Dr. Roger Landry (MPL president and author of Live Long, Die Short), Joy Loverde (author of The Complete Eldercare Planner), and other social influencers in the field of senior living recently took part in a unique open forum Twitter chat. Hosted by American Senior Housing Association (ASHA) and moderated by Jeff Bell of GlynnDevins, the chat was part of ASHA’s “Where You Live Matters” initiative. The forum gave adult children and older adults the opportunity to ask questions about why where we live as we age is so important.
There was a flurry of questions followed by insightful discussion. We thought we’d share a few takeaways from the chat…
“I’m Just Not Ready Yet.”
One participant wrote, “My dad is ready to move to a community, but my mom is set on aging in place. How do I approach this conflict?” Successful aging experts, Dr. Landry and Joy Loverde recommend that people considering moving to a community take a long weekend to actually live at the community they are considering. Many retirement communities welcome prospects sampling what life would be like there. “Try a few days living in possible new circumstances,” Dr. Landry said.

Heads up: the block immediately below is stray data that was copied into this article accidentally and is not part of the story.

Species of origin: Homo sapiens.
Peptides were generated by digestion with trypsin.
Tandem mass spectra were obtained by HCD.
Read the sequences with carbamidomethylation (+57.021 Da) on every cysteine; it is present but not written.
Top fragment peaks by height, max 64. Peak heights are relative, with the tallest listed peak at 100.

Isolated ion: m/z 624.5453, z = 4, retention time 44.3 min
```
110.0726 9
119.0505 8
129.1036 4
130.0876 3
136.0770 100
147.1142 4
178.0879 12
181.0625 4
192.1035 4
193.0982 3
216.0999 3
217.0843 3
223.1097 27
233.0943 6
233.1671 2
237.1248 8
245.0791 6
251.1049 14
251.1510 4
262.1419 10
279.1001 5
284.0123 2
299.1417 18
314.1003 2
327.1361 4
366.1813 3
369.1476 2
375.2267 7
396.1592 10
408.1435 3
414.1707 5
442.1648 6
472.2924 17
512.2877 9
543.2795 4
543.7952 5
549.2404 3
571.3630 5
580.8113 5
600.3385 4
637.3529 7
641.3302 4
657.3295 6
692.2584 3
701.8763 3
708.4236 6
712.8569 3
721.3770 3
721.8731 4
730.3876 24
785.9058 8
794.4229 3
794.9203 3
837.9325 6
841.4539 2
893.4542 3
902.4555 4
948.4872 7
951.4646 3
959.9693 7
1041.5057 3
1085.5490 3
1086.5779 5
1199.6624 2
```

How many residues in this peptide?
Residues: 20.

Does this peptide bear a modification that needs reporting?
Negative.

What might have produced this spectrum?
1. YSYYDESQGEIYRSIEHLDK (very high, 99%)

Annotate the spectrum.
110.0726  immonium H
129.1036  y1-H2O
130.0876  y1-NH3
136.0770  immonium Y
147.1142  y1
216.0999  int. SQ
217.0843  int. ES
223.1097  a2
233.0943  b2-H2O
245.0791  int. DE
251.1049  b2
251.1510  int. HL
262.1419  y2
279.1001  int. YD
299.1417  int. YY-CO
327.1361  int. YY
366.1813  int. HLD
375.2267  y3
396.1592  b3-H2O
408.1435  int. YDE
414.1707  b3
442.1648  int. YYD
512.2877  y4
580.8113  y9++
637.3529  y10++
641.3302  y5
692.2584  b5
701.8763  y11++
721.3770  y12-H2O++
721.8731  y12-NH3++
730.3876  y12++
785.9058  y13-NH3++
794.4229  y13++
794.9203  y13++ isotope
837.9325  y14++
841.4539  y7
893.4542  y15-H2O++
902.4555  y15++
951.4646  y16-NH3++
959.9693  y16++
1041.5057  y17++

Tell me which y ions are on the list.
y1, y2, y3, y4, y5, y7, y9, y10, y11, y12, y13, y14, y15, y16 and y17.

“Why is Social Connection Vital to Successful Aging?”
Another reader tweeted that they read recent studies about the importance of socialization as we age. “How does where we choose to live impact how social we are,” they asked.
“Many older adults who move to communities experience a resurgence in activity levels, vitality, and a desire to be part of things,” Lifespace Communities (a MPL partner) replied. “Masterpiece Living tells us that being socially healthy can help us age well, and that interaction with others in our peer group can help.”
“How Important is Continuum of Care?”
Not all communities are the same, and many older adults wanted to know why continuum of care in the process of choosing where we age is so critical. “Continuity of friends and caregivers is critical, especially when we are managing challenges,” Dr. Landry shared. Our experts also agreed that having the support of a community can help take the stress off of caregivers who are often in the “sandwich generation” – working fulltime and caring for their children, while also trying to care for their aging parents.